Your cover letter is not a trophy case.


What to write in a cover letter’s second paragraph?

You need to get the hiring manager exactly what she’s looking for. You have to show that you’re going to satisfy the company’s specific needs.

Remember Jane, our digital marketing manager candidate? The XYZ company to which she’s applying needs:

  • First of all, a savvy digital marketing manager (1).
  • And, on top of that, someone who will supervise the development of their new online portal (2).

Let’s have a look at how Jane managed to show that she’s both (1) and (2).

Sample cover letter for a job application in digital marketing:

In my current position at ABC, I have supervised all phases of our online marketing initiatives, both technical and creative (1). Last year, my key challenge was to design and optimize nine product websites for ABC’s most strategic products and improve our SEO results as well as enhance the UX (2). Here we are a year later:

  • Eight of the nine websites I optimized have achieved and secured their spot in the top 3 results on Google (2). These are organic, non-paid results for 10+ key search terms;
  • The incoming search engine traffic to all nine websites comprises 47% of the total organic traffic (2) for key terms and phrases.

See how it’s done?

In the first sentence, show that you’re an expert in your field. But don’t keep on bragging. The remaining part of your cover letter’s second paragraph should be all about how your previous experiences will help your future employer press ahead with their plans.

Step 5: Tell Them Why You’re Eager to Join 

Your future employers have needs. If they’re willing to hire you, it’s because they think you’ll satisfy those needs.

But what they also want is for you to actually enjoy working with them. They want your future job to feel rewarding to you—that way, they know you’re more likely to stay with them for a longer period of time.

The key to writing a perfect cover letter third paragraph is showing the hiring manager why you want this job, not just any job. This is particularly important when writing an entry level cover letter. Enthusiasm and passion helps to prove you’ll hit the ground running.

Above all, you want to avoid writing too much of a general cover letter. Generic doesn’t win jobs, tailored and targeted does.

Here’s the easiest way to do it:

  • Start with a company fact – for instance, an upcoming project (1)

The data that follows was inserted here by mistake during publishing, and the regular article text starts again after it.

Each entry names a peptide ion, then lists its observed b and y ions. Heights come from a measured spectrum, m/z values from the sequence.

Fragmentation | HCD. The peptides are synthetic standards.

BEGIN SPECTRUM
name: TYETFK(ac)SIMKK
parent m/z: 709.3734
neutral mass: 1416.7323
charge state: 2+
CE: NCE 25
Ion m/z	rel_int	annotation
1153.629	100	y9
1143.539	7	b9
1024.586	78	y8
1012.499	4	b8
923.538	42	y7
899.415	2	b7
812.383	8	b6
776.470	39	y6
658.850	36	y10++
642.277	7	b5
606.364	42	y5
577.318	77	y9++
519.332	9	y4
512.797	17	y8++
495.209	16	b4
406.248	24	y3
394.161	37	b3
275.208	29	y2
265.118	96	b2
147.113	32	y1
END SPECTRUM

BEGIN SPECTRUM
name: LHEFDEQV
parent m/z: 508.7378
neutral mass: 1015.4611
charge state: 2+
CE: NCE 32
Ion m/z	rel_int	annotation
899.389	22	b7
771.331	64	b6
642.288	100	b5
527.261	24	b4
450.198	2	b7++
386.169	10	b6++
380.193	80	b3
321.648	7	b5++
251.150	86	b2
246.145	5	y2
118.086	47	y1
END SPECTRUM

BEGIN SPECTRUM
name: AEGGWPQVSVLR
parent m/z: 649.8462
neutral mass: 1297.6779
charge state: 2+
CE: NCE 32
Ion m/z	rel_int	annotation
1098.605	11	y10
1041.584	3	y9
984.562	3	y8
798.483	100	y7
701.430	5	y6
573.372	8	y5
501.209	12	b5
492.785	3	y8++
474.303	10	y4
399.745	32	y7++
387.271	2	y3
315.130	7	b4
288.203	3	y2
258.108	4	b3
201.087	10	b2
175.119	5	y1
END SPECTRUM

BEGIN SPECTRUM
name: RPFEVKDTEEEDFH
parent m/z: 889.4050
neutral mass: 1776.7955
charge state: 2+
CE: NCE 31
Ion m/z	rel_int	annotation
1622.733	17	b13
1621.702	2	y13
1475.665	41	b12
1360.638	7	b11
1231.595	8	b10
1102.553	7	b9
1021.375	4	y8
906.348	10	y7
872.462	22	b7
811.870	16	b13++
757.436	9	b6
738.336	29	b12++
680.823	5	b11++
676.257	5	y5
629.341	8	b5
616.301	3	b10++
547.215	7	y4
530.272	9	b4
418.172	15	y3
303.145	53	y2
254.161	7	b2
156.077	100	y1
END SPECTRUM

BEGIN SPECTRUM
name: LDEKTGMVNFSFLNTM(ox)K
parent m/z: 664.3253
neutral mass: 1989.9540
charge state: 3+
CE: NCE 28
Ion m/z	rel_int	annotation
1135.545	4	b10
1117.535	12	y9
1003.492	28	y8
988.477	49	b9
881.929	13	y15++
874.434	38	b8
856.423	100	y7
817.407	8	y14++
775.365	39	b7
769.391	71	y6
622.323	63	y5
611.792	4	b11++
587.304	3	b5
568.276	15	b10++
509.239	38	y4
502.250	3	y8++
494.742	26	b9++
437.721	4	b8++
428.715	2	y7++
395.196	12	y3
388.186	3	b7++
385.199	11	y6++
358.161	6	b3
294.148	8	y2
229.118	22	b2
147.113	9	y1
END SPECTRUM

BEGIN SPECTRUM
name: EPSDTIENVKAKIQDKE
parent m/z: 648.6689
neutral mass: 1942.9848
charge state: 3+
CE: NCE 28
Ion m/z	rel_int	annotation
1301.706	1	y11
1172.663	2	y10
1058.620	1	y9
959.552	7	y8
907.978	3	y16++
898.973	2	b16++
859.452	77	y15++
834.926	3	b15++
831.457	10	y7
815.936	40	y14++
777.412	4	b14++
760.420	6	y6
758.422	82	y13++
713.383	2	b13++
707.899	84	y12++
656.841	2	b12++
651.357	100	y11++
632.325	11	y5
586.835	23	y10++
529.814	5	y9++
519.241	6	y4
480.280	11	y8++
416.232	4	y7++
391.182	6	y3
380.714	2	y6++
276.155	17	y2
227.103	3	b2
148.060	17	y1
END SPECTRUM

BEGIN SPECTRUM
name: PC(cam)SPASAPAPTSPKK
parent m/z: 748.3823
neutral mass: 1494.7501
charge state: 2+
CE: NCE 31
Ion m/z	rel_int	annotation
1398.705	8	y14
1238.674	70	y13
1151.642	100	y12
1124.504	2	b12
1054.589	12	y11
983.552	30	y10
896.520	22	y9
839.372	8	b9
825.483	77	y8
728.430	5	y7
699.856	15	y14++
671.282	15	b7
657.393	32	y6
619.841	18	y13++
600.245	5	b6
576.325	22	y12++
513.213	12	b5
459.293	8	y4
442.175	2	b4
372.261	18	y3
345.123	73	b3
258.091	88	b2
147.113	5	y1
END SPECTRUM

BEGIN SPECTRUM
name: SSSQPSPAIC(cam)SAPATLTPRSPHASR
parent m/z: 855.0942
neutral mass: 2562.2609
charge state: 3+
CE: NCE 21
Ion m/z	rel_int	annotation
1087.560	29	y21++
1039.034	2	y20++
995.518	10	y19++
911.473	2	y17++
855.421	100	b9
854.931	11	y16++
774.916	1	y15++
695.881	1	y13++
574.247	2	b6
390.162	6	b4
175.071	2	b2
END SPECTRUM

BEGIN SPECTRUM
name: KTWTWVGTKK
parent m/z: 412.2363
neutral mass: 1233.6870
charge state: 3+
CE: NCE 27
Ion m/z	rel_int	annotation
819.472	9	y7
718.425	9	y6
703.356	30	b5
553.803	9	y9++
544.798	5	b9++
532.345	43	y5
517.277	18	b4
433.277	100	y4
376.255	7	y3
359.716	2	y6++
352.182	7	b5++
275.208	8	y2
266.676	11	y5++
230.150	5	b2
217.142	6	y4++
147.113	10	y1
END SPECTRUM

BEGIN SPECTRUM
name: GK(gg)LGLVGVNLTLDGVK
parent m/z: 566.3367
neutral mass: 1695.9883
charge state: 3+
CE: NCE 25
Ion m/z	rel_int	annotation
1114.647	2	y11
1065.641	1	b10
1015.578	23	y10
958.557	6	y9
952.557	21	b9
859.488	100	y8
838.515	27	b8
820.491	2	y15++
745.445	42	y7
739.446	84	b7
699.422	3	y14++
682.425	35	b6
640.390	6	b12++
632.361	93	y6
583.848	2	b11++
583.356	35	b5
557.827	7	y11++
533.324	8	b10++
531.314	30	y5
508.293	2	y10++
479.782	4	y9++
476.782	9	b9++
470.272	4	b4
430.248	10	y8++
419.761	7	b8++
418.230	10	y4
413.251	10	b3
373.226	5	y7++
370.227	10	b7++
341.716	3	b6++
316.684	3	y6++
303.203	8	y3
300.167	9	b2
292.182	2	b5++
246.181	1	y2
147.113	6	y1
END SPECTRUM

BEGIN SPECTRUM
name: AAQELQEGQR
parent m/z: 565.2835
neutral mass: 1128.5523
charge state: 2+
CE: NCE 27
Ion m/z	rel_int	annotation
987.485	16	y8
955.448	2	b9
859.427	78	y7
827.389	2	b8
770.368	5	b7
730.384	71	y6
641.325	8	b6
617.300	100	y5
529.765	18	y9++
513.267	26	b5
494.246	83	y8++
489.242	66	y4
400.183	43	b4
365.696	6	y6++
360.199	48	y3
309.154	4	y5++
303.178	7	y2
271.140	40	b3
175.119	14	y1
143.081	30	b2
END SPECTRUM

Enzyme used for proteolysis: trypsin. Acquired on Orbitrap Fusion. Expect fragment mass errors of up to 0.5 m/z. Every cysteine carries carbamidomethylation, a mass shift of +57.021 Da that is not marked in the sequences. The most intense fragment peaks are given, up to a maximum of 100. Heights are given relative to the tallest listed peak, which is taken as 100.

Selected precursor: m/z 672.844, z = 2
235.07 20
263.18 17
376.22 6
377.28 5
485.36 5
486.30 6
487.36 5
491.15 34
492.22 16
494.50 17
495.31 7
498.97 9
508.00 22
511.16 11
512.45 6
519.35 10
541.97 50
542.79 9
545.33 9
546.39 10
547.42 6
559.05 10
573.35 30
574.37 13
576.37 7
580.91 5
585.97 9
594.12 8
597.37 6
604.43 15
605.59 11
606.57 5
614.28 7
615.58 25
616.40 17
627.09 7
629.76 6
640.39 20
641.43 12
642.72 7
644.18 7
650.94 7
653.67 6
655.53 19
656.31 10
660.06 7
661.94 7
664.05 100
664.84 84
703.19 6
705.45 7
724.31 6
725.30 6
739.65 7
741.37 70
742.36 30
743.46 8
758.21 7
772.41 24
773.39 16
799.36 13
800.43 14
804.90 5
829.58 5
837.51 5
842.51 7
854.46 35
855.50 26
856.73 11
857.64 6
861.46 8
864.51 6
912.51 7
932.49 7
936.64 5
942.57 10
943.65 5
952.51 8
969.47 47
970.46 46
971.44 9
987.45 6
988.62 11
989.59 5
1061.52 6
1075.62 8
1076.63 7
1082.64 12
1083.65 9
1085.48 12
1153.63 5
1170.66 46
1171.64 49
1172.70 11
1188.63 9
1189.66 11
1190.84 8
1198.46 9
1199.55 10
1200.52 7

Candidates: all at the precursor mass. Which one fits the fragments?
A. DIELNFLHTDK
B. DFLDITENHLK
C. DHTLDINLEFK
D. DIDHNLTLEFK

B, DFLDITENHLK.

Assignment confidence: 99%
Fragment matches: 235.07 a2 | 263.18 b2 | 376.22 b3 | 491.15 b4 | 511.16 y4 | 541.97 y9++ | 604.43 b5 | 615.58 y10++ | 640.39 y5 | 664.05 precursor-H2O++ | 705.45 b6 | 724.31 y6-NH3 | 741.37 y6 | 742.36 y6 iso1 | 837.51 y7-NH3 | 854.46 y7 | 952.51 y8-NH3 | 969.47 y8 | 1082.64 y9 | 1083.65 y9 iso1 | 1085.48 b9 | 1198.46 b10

• Say why you find it interesting (2)
  • Reiterate that your experience and knowledge will let you succeed with the project (3)

Have a look at this cover letter example:

Third Paragraph

I know that XYZ’s current plans involve developing a comprehensive online portal focused on healthcare-related issues (1). This project is a perfect match for my personal and professional interests and an exciting opportunity to create a unique online base of knowledge for patients and healthcare professionals (2). I would love to leverage my knowledge of SEO marketing and online growth marketing to achieve groundbreaking results with this initiative (3).

Step 6: Make Your Offer in the Closing Paragraph

So far so good:

Your cover letter shows that you have relevant skills. You’ve explained your motivation. What could possibly go wrong?

Actually, a lot.

You still have a cover letter ending to write. And it’s the decisive part.

It has to amplify the general impression you’ve made with the previous paragraphs. It has to make the hiring manager excited as she starts reading your resume.

How to make the best cover letter ending?

Long story short: by providing value.

Tell the hiring manager that you’re looking forward to meeting in person and discussing how your experience and knowledge can help your future employer in fulfilling their goals.

Like in this cover letter example:

Closing Paragraph

I would welcome the chance to discuss your digital marketing objectives and show you how my success at ABC can translate into digital and online marketing growth for XYZ.

Two worst cover letter mistakes you can make in the final paragraph are:

  1. Coming off needy – focusing on how much you want the job, not on what you have to offer.
  2. Repeating the cliched phrase “Thank you for your consideration and your time.”

Step 7: Use the Right Formal Closing

Once you’ve written the body of your cover letter, you just need to put a formal closing at the very end.

Write “sincerely” and follow it with your full name. Adding your handwritten signature is optional, but it’s recommended for more formal cover letters.

If you’re not a fan of the well-worn, “sincerely,” feel free to use any of the following synonyms:

Sample cover letter sign-offs:

  • Thank you,
  • Best regards,
  • Kind regards,
  • Sincerely,
  • With best regards.

The ones listed above are going to be your safest bets. Still not what you’re looking for?

  • Thank you for your consideration,
  • Regards,
  • Sincerely yours,
  • Yours truly,
  • Respectfully yours.

Step 8: Add the Postscript with an interesting fact or detail about you

All of the above sections are must-haves in a good cover letter format.

But there’s one special trick you can use:

The postscript.

Why is the “P.S.” so important?

Because it’s like a magnet for the hiring manager’s eyes. It screams: “you cannot miss this information.”

Use the postscript to tell the hiring manager about something impressive about your career (1), even if it’s not strictly related to the job opening.

And say that you’d be happy to provide them with more details (2) if they find it interesting.

Like in our cover letter example:


P.S. — I would also value the opportunity to show you (2) how my e-detailing solutions grew the combined sales of three ABC flagship products by a record-breaking 13% in one year (1).

And remember, always send a job application follow up email.

Don’t just send a Word cover letter template. It’ll immediately work magic on the recruiter.